Two cancer-combating medicines show potential for protecting U.S. troops and civilians from biological weapon attacks from pathogens like monkeypox.

Just this week, monkeypox was involved in some of the eight cases of possible contact with dangerous biological agents at the U.S. Army Medical Research Institute of Infectious Diseases at Fort Detrick, Md., the Frederick News-Post reported. USAMRIID said last week there were 14 accidents in total involving personnel in full-body protective suits in 2012.

Part of the Department of Defense, the Defense Threat Reduction Agency counters weapons of mass destruction from chemical, biological and radiological through to nuclear and high yield explosive threats.  The agency is funding St Louis University’s Mark Buller, who will look at cancer-fighting drugs Gleevec and Tasigna for preventing and treating monkeypox exposure.

The Monkeypox threat

Monkeypox is similar to smallpox. First found in monkeys, the disease was reported in humans for the first time in 1970, but the first U.S. outbreak didn’t occur until ten years ago.

In that outbreak (which is believed to have been unintentional), Americans became sick from contact with infected prairie dogs.  The disease can also spread from person to person through face-to-face contact or by touching an infected person’s body fluids or their contaminated objects like clothing or bedding.

Once infected with the virus, symptoms include fever, fatigue, headache, muscle aches, backache and lymph nodes may swell.

While this may sound like an average day with the flu, the telltale sign of monkeypox really is its brutal rash. Often the rash starts on the face and then can spread to the body, becoming raised fluid-filled bumps.

Currently, there is no specific treatment for monkeypox.

Lasting for about a month, monkeypox can be lethal and in some instances has killed about 10 percent of those infected.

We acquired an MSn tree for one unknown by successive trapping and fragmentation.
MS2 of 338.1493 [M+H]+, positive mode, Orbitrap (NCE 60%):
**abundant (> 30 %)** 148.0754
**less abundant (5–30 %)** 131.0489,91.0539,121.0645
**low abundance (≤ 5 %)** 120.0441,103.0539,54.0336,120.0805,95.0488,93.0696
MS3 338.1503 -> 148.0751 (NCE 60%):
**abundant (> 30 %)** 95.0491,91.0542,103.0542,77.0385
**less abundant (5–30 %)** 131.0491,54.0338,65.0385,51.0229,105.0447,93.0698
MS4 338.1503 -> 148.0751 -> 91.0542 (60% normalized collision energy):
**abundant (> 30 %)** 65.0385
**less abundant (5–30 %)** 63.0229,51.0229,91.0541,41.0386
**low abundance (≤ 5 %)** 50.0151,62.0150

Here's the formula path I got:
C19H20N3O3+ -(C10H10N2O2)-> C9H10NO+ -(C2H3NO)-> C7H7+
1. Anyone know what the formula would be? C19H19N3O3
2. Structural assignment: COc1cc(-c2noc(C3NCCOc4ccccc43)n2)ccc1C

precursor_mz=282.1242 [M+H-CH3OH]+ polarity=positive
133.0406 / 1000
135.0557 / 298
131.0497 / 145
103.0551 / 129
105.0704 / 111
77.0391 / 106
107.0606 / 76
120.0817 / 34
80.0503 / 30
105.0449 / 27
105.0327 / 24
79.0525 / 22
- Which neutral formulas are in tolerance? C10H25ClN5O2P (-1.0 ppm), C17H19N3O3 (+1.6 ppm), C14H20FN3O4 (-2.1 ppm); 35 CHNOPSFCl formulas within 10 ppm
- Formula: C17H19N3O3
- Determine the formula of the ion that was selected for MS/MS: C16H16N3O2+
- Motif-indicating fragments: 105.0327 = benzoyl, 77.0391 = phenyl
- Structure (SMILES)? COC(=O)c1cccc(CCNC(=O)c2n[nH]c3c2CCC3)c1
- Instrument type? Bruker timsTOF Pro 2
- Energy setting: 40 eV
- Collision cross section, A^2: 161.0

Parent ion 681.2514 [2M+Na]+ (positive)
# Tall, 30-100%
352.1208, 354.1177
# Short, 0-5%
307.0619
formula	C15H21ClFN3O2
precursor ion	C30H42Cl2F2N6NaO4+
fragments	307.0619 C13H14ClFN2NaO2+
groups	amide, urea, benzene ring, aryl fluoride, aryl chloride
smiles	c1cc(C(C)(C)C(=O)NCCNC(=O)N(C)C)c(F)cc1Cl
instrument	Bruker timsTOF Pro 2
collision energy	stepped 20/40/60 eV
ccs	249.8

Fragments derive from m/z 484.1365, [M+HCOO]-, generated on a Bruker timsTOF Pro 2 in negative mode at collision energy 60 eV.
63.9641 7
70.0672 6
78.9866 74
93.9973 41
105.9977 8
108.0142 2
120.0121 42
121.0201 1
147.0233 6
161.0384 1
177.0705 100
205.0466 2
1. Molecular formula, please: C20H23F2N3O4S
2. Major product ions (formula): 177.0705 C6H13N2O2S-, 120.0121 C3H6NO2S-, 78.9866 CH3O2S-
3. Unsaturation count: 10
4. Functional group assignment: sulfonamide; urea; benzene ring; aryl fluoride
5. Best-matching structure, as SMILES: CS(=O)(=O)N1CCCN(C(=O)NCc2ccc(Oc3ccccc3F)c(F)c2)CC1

The appeal of weaponizing monkeypox to a terrorist is self-evident. There are claims that the Soviet Union achieved weaponization and successful testing.

Are cancer-fighting drugs the solution?

Gleevac, also called imatinib mesylate, is approved by the FDA to treat some types of leukemia and other forms of cancer.  Tasigna, or Nilotinib, is also used to treat certain types of leukemia.

Buller’s research will examine key active compounds in these two medicines: Research suggests they could inhibit replication of at least three different viruses. Some believe they have the potential to be broad-spectrum “anti-infectives.”

“They can’t make unique anti-viral medications and vaccines for every potential weapon of mass destruction,” Buller said, instead focusing on “developing broad-spectrum anti-infectives that would be effective against many pathogens.”

Gleevec and Tasigna target the same enzyme that the smallpox and ebola viruses need. Ebola hemorrhagic fever is a highly lethal, severe disease that is also found in both monkeys and humans.

If an infection can be stopped or the spreading of a virus slowed, then it will give the immune system an opportunity to rally and respond with a strong defense.

Throughout the country, other research teams are looking at deploying the very same two cancer drugs against other viruses that could pose a biological warfare threat.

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Computers can ‘see’ people’s dreams

By Tia Ghose

Published April 05, 2013


  • brain power
A computer can predict what you’re dreaming about based on brain wave activity, new research suggests.

By measuring people’s brain activity during waking moments, researchers were able to pick out the signatures of specific dream imagery — such as keys or a bed — while the dreamer was asleep.

“We know almost nothing about the function of dreaming,” said study co-author Masako Tamaki, a neuroscientist at Brown University. “Using this method, we might be able to know more about the function of dreaming.”

The findings, which were published Thursday in the journal Science, could also help scientists understand what goes on in the brain when people have nightmares.

Sleepy mystery